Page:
Pro Kabaddi League: This league started in 2014 with 8 major teams located in different Indian cities. Competing teams were; Jaipur Pink Panthers, U Mumba, Bengaluru Bulls, Dabang Delhi, Puneri Paltan, Telugu Titans, Bengal Warriors and Patna Pirates. The format of the league was a caravan format which meant teams had to travel to 8 locations to play a total of 60 matches during the tournament. These teams continued to play in the 2015 as well as 2016 Pro Kabaddi League.
A famous person in Kabaddi
Rakesh Kumar: He is a professional kabaddi player who has played in many kabaddi teams; Chillar Club, U Mumbai and Patna Pirates. He made his debut in the Indian national team in 2003.
He was part of the Indian Kabaddi team that participated in the 2004 and 2007 Kabaddi World Cups and won gold medals in both. His performances were impeccable in the 2006 and 2010 Asian Games where India won gold medals in both the Games. In 2011, he was awarded the Arjuna Award by the Government of India for Kabaddi. In the first Pro Kabaddi League,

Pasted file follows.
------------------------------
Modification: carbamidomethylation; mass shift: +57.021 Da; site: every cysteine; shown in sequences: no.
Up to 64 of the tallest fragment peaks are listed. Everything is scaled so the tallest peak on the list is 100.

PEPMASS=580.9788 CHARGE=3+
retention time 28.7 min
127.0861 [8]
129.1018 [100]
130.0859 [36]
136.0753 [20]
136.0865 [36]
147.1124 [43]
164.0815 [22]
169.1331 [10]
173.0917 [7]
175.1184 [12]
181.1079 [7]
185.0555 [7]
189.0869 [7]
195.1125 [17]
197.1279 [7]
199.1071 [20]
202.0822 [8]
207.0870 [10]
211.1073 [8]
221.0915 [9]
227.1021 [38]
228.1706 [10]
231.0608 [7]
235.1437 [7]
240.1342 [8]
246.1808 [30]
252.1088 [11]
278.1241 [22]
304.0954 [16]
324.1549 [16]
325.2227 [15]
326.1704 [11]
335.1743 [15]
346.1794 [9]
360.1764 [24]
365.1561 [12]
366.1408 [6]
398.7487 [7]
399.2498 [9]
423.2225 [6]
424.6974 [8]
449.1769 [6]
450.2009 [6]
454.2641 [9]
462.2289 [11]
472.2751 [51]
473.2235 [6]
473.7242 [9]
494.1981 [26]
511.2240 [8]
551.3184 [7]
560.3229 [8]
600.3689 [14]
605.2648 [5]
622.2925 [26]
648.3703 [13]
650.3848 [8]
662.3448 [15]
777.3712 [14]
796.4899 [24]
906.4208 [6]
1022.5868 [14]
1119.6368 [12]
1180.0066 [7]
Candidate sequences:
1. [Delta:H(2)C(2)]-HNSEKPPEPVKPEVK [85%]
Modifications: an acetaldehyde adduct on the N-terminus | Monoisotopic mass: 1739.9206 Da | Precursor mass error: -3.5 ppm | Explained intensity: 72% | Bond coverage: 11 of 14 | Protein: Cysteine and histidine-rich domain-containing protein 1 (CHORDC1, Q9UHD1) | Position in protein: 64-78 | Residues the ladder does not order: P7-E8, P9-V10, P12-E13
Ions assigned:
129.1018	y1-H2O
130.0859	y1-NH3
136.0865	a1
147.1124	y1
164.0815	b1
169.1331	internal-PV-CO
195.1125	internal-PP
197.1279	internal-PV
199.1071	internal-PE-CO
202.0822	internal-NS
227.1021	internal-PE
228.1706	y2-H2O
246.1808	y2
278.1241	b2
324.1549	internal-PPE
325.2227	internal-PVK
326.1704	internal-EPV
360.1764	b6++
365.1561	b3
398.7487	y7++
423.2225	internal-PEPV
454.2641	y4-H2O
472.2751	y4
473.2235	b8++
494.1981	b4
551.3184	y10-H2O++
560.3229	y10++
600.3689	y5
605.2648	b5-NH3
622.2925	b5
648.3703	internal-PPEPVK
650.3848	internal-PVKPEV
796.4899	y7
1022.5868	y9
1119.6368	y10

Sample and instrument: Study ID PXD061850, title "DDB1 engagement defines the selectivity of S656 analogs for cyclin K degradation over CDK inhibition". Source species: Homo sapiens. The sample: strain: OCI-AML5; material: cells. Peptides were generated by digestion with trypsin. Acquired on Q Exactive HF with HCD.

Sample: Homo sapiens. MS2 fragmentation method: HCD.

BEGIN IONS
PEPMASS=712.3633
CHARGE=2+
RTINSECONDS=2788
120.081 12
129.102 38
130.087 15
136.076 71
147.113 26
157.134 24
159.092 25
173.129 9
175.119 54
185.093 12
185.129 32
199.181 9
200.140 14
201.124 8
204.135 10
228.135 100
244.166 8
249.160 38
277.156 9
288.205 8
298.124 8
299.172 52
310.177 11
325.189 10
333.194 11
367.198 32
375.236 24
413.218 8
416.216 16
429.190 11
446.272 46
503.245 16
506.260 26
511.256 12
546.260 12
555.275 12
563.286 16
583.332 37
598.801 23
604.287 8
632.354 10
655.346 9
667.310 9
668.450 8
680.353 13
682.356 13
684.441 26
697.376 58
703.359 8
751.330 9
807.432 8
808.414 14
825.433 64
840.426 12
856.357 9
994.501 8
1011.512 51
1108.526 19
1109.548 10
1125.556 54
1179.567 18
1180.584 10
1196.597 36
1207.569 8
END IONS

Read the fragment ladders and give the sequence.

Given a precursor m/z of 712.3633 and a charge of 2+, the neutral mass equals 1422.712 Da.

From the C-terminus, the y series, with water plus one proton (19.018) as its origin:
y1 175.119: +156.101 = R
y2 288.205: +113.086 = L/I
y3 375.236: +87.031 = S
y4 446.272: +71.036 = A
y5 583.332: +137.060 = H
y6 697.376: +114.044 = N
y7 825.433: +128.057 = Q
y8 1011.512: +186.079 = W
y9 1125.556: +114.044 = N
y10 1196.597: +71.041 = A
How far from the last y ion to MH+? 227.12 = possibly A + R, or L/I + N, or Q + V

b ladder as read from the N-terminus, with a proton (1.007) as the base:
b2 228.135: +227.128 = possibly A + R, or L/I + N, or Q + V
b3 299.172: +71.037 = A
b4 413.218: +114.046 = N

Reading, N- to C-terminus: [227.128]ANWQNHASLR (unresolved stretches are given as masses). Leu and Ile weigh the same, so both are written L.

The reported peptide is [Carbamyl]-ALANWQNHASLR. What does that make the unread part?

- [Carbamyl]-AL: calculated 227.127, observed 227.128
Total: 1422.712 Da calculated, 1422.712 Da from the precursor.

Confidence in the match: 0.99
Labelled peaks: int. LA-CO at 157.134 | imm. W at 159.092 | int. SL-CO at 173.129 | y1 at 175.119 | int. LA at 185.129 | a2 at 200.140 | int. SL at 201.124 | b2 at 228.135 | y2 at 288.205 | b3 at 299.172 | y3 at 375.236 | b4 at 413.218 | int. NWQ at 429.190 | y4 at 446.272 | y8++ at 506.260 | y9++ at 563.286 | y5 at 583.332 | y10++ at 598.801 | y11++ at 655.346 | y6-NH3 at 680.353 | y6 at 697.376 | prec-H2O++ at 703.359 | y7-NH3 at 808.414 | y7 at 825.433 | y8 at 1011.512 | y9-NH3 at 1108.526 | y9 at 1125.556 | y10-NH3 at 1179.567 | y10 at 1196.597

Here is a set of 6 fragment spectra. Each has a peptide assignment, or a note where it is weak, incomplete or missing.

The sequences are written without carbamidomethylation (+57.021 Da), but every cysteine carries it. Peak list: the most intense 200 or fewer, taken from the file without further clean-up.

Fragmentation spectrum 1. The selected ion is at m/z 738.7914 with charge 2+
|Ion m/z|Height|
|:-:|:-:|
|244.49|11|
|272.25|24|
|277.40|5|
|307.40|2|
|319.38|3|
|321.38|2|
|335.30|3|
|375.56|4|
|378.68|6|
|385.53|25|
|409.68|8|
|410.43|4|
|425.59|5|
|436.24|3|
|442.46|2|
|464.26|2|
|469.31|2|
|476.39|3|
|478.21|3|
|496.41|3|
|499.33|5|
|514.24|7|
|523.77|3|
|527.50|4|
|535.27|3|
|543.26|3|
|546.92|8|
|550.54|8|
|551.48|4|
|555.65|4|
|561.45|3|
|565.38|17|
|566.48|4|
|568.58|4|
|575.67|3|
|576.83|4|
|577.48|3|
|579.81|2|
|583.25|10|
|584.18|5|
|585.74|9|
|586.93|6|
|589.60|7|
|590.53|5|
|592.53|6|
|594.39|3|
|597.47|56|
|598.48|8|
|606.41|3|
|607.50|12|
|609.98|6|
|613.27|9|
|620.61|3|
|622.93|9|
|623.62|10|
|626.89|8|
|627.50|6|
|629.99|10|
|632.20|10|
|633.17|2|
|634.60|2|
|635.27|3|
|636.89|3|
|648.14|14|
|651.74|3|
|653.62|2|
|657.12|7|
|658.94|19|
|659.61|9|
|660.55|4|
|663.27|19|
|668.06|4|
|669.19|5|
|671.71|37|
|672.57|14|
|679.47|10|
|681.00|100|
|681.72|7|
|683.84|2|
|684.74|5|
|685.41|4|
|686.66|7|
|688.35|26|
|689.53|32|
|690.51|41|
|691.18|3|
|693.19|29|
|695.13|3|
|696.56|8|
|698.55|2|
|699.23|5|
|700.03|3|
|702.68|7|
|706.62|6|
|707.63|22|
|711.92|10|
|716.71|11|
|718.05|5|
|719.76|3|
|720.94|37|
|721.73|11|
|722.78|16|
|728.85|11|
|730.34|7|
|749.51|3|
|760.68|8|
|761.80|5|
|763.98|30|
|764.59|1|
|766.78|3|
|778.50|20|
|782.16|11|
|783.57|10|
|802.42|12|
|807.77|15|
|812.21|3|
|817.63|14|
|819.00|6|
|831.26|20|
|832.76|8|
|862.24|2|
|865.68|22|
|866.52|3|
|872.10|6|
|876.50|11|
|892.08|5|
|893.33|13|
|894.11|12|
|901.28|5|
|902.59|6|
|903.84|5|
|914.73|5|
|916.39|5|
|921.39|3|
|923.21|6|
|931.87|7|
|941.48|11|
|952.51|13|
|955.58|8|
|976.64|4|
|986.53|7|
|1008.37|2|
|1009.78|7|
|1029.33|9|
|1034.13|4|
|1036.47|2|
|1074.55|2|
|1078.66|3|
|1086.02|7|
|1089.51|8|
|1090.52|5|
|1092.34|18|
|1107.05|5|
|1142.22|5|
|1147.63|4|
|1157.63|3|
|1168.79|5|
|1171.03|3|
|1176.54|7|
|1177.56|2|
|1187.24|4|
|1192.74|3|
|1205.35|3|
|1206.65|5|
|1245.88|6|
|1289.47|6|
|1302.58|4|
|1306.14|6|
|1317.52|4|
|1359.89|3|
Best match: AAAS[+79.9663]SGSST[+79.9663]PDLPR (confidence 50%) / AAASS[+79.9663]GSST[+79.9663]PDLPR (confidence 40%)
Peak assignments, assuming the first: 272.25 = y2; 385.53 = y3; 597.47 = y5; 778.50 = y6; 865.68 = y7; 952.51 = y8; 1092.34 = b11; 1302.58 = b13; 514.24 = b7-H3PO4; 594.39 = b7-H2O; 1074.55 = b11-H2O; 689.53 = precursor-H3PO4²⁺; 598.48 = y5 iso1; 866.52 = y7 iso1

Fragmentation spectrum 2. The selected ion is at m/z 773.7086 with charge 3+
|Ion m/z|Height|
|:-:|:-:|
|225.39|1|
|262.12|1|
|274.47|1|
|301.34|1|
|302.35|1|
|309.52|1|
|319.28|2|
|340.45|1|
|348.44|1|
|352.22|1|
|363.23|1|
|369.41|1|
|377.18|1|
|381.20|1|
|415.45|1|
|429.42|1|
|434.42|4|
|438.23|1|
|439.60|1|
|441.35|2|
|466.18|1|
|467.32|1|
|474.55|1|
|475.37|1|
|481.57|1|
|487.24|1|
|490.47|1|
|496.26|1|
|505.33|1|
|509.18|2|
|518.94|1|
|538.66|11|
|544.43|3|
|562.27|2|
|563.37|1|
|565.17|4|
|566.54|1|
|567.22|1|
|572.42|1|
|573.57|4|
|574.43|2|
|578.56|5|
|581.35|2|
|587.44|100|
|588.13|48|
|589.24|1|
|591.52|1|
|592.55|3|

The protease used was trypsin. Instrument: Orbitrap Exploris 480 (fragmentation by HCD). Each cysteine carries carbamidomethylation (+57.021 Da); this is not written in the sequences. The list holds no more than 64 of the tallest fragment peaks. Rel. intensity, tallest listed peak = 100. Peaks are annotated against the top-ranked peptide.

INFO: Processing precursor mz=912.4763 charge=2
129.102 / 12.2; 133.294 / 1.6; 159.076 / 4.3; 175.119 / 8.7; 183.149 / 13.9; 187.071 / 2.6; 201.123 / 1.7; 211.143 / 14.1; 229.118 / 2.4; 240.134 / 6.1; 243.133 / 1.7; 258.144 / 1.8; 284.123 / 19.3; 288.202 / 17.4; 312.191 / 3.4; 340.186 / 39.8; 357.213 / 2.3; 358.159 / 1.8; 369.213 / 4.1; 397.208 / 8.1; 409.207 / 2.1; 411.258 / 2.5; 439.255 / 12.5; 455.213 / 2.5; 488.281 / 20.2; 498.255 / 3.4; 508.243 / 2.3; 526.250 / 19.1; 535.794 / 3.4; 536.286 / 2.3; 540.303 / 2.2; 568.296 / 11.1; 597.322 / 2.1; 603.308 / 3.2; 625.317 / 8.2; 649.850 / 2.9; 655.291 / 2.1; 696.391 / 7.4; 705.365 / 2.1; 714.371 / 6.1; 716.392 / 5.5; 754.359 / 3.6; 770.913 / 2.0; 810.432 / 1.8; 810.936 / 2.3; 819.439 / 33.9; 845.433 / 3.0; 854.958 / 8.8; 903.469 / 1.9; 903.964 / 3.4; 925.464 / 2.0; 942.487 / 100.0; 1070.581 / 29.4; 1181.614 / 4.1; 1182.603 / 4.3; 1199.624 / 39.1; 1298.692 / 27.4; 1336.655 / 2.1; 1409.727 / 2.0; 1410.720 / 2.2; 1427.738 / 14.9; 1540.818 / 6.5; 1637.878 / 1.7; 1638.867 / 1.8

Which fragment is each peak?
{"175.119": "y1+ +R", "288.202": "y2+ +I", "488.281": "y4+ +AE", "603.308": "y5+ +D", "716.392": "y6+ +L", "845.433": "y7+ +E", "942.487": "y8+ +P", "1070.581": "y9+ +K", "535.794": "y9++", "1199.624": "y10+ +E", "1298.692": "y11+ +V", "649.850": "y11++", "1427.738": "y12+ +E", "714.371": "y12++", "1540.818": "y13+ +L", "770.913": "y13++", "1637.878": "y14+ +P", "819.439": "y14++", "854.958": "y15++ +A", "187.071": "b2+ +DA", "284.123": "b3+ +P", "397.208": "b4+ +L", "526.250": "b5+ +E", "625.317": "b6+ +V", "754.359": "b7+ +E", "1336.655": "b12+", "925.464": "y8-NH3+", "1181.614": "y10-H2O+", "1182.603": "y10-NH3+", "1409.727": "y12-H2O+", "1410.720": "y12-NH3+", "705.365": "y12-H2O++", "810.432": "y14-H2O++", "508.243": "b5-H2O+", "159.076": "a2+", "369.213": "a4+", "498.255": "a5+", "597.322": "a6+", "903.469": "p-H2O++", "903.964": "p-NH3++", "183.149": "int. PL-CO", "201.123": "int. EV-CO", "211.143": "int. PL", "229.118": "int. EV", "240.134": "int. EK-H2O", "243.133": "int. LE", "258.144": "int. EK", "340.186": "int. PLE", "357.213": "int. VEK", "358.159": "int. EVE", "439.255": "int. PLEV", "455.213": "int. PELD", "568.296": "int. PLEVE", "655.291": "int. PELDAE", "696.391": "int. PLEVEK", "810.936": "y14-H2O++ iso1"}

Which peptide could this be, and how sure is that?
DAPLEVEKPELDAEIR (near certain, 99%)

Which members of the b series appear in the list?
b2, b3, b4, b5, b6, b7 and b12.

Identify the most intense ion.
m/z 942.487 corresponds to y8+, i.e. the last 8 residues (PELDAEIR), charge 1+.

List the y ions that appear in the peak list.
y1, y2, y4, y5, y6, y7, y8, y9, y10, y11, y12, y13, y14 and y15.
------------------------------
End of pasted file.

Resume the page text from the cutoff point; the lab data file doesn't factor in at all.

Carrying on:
He was the only player for whom Patna Pirates made the highest bid of 12.8 lakhs and was also made the team captain. He was joined by U Mumbai for the 2016 Pro Kabaddi League.
Anup Kumar : He is a professional kabaddi player who has also played for the Indian national team. He is the captain of U Mumbai in the Pro Kabaddi League. He started his career with the Haryana Police before turning to Kabaddi. He was part of the team that won the gold medal at the 2014 Asian Games held in Incheon. He has also received Arjuna Award from Government of India in 2012 for Kabaddi. As a kabaddi player, he is agile on the field and has impressive captaincy skills.
Manjeet Chillar : He is also a professional kabaddi player and an all-rounder on the field. Chillar has graced India on several occasions, winning gold medals at the 2010 and 2014 Asian Games and gold medals at the 2010, 2011 and 2012 National Championships. He is an active player for Bengaluru Bulls, a part of the Pro Kabaddi League.
Kabaddi is not just a game; It is a great way to exercise body, mind and spirit. If your child is very interested in Kabaddi, our experts and coaches at YoGems can help pave the way for your child’s dream!